In the Vocalzone

Over the last two weeks, I’ve been somewhat laid up with a sore throat, followed by a more general cold. If there’s one good thing to come out of this miserable period, it’s the discovery that Superdrug sells Vocalzone throat pastilles.

Fructus Momordicae, a kind of Chinese herb for...
Fructus Momordicae, a kind of Chinese herb for sore throat and raucousness. 羅漢果,用於咽喉痛、音啞。 (Photo credit: Wikipedia)

I’d known about these for some time, particularly that singers over the years have sworn by them. I thought I’d try a box to see whether they helped, as I’ve been performing again. I’ve found they work well.

But my condition hasn’t harmed my National Novel Writing Month word counts too much. As of posting this entry yesternight, I was on par to reach 50,000 words by the end of this month, and my story currently shows no sign of slowing down.

We’re having an incredible November so far. Our members, new and regular, have launched into the contest with much enthusiasm, generating nearly 650,000 words thus far. That’s War & Peace more than 2½ times over, or a quarter of last year’s Chilcot report.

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Just a Moment.

In the early hours of Saturday morning, National Novel Writing Month kicked off. As I’m the organiser for Dundee, I’ve been in the thick of it since then, and I’ve had other work on top. It’s left me little time to compose a full WordPress update.

So far, we’ve held our Kick-Off Event and our first meet-up, and our word count continues to rise. When I checked it at 4:30pm tonight, we’d managed to register 168,000 words. My own words make up about 0.5% of that.

So I’m going to crack on with this, and aim to come back with a fuller entry next week.

No Thanks, No Translation.

Last week, Scotland’s voters chose to keep the country as part of the United Kingdom. Rather than make a political post, I’ve decided to take advantage of this country’s moment in the world spotlight to present a few uniquely Scottish words to you. So unique, in fact, that there is no direct English equivalent.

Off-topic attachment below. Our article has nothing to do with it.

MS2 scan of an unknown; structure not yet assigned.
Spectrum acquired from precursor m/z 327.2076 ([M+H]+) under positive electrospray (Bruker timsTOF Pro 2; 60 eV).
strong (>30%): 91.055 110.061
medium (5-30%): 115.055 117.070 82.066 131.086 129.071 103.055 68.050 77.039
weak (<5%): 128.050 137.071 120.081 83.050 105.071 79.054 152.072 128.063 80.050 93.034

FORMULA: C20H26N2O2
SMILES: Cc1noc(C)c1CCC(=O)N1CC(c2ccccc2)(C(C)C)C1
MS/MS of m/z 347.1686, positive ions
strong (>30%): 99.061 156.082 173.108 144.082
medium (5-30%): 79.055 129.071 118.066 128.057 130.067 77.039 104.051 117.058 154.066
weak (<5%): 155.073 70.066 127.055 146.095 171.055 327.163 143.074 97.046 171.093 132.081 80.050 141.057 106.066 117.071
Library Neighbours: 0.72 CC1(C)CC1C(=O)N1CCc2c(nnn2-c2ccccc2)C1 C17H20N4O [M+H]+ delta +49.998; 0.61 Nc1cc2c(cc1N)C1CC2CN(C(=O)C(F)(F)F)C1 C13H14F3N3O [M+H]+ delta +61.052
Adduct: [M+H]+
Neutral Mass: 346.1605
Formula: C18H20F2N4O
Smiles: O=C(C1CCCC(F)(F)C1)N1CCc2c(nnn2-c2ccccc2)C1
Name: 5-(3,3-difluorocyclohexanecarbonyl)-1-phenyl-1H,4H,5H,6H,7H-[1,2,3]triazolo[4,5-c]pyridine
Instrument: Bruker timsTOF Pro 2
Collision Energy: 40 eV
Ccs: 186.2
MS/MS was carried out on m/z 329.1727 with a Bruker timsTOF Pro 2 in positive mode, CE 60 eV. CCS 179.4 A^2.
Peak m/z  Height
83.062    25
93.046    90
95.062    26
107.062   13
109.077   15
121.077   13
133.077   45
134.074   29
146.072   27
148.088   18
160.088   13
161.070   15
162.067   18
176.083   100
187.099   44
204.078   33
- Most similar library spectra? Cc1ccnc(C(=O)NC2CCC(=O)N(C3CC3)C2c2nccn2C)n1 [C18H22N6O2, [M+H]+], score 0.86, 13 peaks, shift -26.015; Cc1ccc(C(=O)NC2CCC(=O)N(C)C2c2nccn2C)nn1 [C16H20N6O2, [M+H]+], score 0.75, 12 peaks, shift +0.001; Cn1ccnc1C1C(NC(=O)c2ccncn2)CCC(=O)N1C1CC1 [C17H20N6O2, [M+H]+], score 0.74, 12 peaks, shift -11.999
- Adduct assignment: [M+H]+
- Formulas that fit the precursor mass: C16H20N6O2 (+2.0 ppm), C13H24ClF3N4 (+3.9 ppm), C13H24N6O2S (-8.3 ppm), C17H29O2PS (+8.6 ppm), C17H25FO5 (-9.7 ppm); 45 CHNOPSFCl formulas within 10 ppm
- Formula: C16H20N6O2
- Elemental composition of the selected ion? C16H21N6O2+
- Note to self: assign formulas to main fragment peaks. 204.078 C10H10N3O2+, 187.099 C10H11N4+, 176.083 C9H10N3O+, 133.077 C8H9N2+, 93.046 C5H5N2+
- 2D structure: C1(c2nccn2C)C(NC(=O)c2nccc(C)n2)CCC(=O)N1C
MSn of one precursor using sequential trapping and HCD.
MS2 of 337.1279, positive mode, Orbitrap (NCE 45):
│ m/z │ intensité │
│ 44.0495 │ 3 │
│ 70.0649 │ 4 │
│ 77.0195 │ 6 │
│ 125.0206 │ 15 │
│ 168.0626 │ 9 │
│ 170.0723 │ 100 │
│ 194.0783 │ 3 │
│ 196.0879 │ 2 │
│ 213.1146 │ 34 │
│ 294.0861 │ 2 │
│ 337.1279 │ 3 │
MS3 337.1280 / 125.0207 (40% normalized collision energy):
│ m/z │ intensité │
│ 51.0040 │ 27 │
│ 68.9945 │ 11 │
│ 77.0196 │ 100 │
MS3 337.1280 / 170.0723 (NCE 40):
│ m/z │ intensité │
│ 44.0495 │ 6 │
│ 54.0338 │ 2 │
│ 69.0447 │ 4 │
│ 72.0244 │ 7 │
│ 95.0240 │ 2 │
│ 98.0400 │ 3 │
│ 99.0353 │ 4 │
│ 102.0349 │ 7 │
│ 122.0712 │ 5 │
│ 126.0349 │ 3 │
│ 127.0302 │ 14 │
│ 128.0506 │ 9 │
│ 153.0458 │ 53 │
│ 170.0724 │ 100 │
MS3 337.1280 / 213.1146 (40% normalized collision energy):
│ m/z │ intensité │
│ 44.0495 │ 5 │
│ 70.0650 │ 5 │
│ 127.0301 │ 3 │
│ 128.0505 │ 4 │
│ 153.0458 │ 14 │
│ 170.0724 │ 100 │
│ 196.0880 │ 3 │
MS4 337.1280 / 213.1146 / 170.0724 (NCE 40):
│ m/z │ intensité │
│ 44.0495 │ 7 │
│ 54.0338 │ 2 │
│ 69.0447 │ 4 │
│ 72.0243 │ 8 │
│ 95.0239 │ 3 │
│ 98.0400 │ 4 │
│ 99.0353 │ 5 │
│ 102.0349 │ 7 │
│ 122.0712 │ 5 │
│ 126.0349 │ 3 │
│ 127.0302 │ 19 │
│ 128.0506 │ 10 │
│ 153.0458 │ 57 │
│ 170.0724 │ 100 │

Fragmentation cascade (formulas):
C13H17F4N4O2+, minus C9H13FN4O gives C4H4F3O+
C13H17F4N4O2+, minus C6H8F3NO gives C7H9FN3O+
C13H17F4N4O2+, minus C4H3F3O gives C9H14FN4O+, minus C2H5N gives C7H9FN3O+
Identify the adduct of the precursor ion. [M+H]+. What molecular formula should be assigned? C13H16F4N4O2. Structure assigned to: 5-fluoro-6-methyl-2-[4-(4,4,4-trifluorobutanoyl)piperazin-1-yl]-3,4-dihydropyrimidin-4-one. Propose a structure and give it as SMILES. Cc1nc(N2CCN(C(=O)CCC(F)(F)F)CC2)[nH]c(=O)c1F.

I have a strange relationship with the Scots tongue. I don’t naturally speak the dialect, just standard English. Yet if I’m reading a poem written in Scots, I can understand it slowly, and if someone drops a word here or there in a conversation, I’ll be able to recognise it first time.

Of the three words below, the top two are in common usage, but I’ve yet to hear the third in the wild.

  • Dreich, adjective. A one-syllable word to describe damp and drizzly weather. The first four letters are pronounced dree, while the last two take the slightly guttural sound found in the name Bach. The closest single-word English equivalents would be dull or miserable, but these could easily be applied to a person or an event, whereas dreich is exclusively for weather. The word sometimes makes it into local BBC weather reports.
  • Skite, verb. Related to skating but nothing to do with that online phone service. To skite is to skim or slide along a surface, usually by accident. It can be applied to a person or an object. In English, you could say slip, but that implies the person or object has fallen over, whereas someone who skites might remain standing.
  • Tartle, noun. This is where a person hesitates while introducing someone because they’ve forgotten the other party’s name. Most sources have this down as a verb, yet the example sentence usually given is, “Pardon my tartle.” In that context, it appears it be used as a noun, although I welcome any corrections.